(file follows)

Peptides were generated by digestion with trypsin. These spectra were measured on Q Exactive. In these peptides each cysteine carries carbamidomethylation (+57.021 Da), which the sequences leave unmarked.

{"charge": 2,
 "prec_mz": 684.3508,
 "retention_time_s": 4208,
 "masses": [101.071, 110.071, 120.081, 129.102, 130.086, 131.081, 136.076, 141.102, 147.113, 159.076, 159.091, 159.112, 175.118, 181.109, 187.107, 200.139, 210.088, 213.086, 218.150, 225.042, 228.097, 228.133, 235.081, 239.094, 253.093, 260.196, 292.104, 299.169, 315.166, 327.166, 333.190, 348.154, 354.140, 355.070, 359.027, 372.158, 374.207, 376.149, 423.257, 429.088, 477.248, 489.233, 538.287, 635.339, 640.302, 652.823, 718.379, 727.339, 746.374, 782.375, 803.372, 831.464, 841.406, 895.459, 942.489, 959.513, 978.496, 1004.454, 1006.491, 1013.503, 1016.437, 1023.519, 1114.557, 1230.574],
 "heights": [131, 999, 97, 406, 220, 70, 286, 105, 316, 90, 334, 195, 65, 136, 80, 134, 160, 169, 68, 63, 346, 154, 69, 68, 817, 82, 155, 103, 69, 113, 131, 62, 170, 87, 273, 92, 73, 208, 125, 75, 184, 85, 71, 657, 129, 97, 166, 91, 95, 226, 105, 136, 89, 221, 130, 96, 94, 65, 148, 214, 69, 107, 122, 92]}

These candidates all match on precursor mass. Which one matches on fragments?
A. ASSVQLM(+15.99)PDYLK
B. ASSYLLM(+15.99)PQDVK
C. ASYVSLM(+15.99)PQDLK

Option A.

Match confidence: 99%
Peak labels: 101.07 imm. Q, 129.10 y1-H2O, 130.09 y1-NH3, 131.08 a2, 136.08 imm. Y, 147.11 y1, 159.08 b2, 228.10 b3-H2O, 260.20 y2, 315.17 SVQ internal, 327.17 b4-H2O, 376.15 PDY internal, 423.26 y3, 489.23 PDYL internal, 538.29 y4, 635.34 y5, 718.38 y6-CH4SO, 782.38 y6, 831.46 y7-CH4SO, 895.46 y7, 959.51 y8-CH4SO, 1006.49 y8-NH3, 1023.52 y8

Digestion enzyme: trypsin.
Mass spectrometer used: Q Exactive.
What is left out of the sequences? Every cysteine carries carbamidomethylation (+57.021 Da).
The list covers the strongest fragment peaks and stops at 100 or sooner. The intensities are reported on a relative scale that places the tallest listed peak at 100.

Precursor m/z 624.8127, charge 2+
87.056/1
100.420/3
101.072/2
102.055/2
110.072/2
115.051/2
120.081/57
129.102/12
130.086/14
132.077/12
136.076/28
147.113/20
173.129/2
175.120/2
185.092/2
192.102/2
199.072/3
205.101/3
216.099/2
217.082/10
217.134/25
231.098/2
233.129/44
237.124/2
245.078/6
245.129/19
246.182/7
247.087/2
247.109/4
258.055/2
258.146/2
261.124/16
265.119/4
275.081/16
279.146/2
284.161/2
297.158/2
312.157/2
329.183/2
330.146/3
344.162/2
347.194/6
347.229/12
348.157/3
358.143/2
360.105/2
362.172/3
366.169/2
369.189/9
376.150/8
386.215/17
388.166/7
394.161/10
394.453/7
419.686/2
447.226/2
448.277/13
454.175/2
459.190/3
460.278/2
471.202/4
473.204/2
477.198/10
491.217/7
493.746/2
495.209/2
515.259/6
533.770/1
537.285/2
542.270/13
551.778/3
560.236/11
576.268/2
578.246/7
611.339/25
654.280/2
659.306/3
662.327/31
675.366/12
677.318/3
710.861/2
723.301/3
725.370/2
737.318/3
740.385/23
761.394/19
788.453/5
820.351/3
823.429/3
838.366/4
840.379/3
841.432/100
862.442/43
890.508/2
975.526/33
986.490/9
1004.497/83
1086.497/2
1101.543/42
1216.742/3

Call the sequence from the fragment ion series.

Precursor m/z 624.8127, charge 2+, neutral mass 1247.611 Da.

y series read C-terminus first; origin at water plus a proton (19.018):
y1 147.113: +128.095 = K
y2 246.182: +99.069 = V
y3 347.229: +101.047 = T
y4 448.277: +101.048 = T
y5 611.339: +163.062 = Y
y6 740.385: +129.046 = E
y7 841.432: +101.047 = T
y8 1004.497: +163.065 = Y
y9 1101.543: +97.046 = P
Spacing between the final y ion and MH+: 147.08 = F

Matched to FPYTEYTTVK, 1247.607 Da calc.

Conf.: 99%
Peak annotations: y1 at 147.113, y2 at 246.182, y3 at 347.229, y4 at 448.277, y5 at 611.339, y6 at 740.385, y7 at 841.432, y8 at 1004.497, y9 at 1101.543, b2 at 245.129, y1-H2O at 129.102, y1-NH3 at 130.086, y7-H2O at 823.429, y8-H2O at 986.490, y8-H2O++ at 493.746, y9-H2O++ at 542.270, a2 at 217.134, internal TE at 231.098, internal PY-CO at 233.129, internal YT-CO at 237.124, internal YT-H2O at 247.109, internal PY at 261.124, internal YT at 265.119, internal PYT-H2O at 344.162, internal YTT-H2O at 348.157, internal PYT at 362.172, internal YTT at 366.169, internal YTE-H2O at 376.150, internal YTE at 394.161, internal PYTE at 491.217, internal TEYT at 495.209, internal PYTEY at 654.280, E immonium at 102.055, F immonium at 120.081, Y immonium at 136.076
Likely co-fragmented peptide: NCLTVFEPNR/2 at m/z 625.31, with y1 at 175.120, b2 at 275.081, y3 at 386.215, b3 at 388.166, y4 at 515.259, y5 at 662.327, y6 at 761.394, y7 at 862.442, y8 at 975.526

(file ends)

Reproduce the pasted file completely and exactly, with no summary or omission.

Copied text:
Peptides were generated by digestion with trypsin. These spectra were measured on Q Exactive. In these peptides each cysteine carries carbamidomethylation (+57.021 Da), which the sequences leave unmarked.

{"charge": 2,
 "prec_mz": 684.3508,
 "retention_time_s": 4208,
 "masses": [101.071, 110.071, 120.081, 129.102, 130.086, 131.081, 136.076, 141.102, 147.113, 159.076, 159.091, 159.112, 175.118, 181.109, 187.107, 200.139, 210.088, 213.086, 218.150, 225.042, 228.097, 228.133, 235.081, 239.094, 253.093, 260.196, 292.104, 299.169, 315.166, 327.166, 333.190, 348.154, 354.140, 355.070, 359.027, 372.158, 374.207, 376.149, 423.257, 429.088, 477.248, 489.233, 538.287, 635.339, 640.302, 652.823, 718.379, 727.339, 746.374, 782.375, 803.372, 831.464, 841.406, 895.459, 942.489, 959.513, 978.496, 1004.454, 1006.491, 1013.503, 1016.437, 1023.519, 1114.557, 1230.574],
 "heights": [131, 999, 97, 406, 220, 70, 286, 105, 316, 90, 334, 195, 65, 136, 80, 134, 160, 169, 68, 63, 346, 154, 69, 68, 817, 82, 155, 103, 69, 113, 131, 62, 170, 87, 273, 92, 73, 208, 125, 75, 184, 85, 71, 657, 129, 97, 166, 91, 95, 226, 105, 136, 89, 221, 130, 96, 94, 65, 148, 214, 69, 107, 122, 92]}

These candidates all match on precursor mass. Which one matches on fragments?
A. ASSVQLM(+15.99)PDYLK
B. ASSYLLM(+15.99)PQDVK
C. ASYVSLM(+15.99)PQDLK

Option A.

Match confidence: 99%
Peak labels: 101.07 imm. Q, 129.10 y1-H2O, 130.09 y1-NH3, 131.08 a2, 136.08 imm. Y, 147.11 y1, 159.08 b2, 228.10 b3-H2O, 260.20 y2, 315.17 SVQ internal, 327.17 b4-H2O, 376.15 PDY internal, 423.26 y3, 489.23 PDYL internal, 538.29 y4, 635.34 y5, 718.38 y6-CH4SO, 782.38 y6, 831.46 y7-CH4SO, 895.46 y7, 959.51 y8-CH4SO, 1006.49 y8-NH3, 1023.52 y8

Digestion enzyme: trypsin.
Mass spectrometer used: Q Exactive.
What is left out of the sequences? Every cysteine carries carbamidomethylation (+57.021 Da).
The list covers the strongest fragment peaks and stops at 100 or sooner. The intensities are reported on a relative scale that places the tallest listed peak at 100.

Precursor m/z 624.8127, charge 2+
87.056/1
100.420/3
101.072/2
102.055/2
110.072/2
115.051/2
120.081/57
129.102/12
130.086/14
132.077/12
136.076/28
147.113/20
173.129/2
175.120/2
185.092/2
192.102/2
199.072/3
205.101/3
216.099/2
217.082/10
217.134/25
231.098/2
233.129/44
237.124/2
245.078/6
245.129/19
246.182/7
247.087/2
247.109/4
258.055/2
258.146/2
261.124/16
265.119/4
275.081/16
279.146/2
284.161/2
297.158/2
312.157/2
329.183/2
330.146/3
344.162/2
347.194/6
347.229/12
348.157/3
358.143/2
360.105/2
362.172/3
366.169/2
369.189/9
376.150/8
386.215/17
388.166/7
394.161/10
394.453/7
419.686/2
447.226/2
448.277/13
454.175/2
459.190/3
460.278/2
471.202/4
473.204/2
477.198/10
491.217/7
493.746/2
495.209/2
515.259/6
533.770/1
537.285/2
542.270/13
551.778/3
560.236/11
576.268/2
578.246/7
611.339/25
654.280/2
659.306/3
662.327/31
675.366/12
677.318/3
710.861/2
723.301/3
725.370/2
737.318/3
740.385/23
761.394/19
788.453/5
820.351/3
823.429/3
838.366/4
840.379/3
841.432/100
862.442/43
890.508/2
975.526/33
986.490/9
1004.497/83
1086.497/2
1101.543/42
1216.742/3

Call the sequence from the fragment ion series.

Precursor m/z 624.8127, charge 2+, neutral mass 1247.611 Da.

y series read C-terminus first; origin at water plus a proton (19.018):
y1 147.113: +128.095 = K
y2 246.182: +99.069 = V
y3 347.229: +101.047 = T
y4 448.277: +101.048 = T
y5 611.339: +163.062 = Y
y6 740.385: +129.046 = E
y7 841.432: +101.047 = T
y8 1004.497: +163.065 = Y
y9 1101.543: +97.046 = P
Spacing between the final y ion and MH+: 147.08 = F

Matched to FPYTEYTTVK, 1247.607 Da calc.

Conf.: 99%
Peak annotations: y1 at 147.113, y2 at 246.182, y3 at 347.229, y4 at 448.277, y5 at 611.339, y6 at 740.385, y7 at 841.432, y8 at 1004.497, y9 at 1101.543, b2 at 245.129, y1-H2O at 129.102, y1-NH3 at 130.086, y7-H2O at 823.429, y8-H2O at 986.490, y8-H2O++ at 493.746, y9-H2O++ at 542.270, a2 at 217.134, internal TE at 231.098, internal PY-CO at 233.129, internal YT-CO at 237.124, internal YT-H2O at 247.109, internal PY at 261.124, internal YT at 265.119, internal PYT-H2O at 344.162, internal YTT-H2O at 348.157, internal PYT at 362.172, internal YTT at 366.169, internal YTE-H2O at 376.150, internal YTE at 394.161, internal PYTE at 491.217, internal TEYT at 495.209, internal PYTEY at 654.280, E immonium at 102.055, F immonium at 120.081, Y immonium at 136.076
Likely co-fragmented peptide: NCLTVFEPNR/2 at m/z 625.31, with y1 at 175.120, b2 at 275.081, y3 at 386.215, b3 at 388.166, y4 at 515.259, y5 at 662.327, y6 at 761.394, y7 at 862.442, y8 at 975.526